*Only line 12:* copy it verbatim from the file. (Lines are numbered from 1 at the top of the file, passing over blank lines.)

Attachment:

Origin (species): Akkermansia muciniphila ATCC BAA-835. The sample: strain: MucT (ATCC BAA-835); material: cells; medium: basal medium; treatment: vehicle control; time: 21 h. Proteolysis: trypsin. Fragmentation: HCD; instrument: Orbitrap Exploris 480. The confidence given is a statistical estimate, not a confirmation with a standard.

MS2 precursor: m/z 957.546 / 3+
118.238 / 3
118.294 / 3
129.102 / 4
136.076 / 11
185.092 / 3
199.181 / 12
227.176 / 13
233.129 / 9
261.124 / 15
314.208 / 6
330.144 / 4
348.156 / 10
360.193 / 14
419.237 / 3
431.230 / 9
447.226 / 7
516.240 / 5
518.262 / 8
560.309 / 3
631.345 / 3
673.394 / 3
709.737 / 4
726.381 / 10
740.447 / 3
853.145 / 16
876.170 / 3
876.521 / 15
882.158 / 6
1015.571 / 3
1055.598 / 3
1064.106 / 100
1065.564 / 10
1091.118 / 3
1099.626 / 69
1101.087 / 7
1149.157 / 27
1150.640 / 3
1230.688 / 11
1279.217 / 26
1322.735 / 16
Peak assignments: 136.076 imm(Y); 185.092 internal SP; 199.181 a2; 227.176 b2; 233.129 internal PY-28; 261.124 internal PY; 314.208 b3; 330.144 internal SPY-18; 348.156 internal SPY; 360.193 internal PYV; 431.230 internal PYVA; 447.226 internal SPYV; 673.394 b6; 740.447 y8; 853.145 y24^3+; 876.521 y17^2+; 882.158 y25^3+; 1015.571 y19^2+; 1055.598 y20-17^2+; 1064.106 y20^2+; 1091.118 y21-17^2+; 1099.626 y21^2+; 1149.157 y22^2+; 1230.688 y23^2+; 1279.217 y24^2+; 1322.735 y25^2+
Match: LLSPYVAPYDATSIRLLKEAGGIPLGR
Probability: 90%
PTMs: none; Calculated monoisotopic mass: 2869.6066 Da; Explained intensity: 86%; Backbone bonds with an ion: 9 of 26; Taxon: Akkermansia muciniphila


314.208 / 6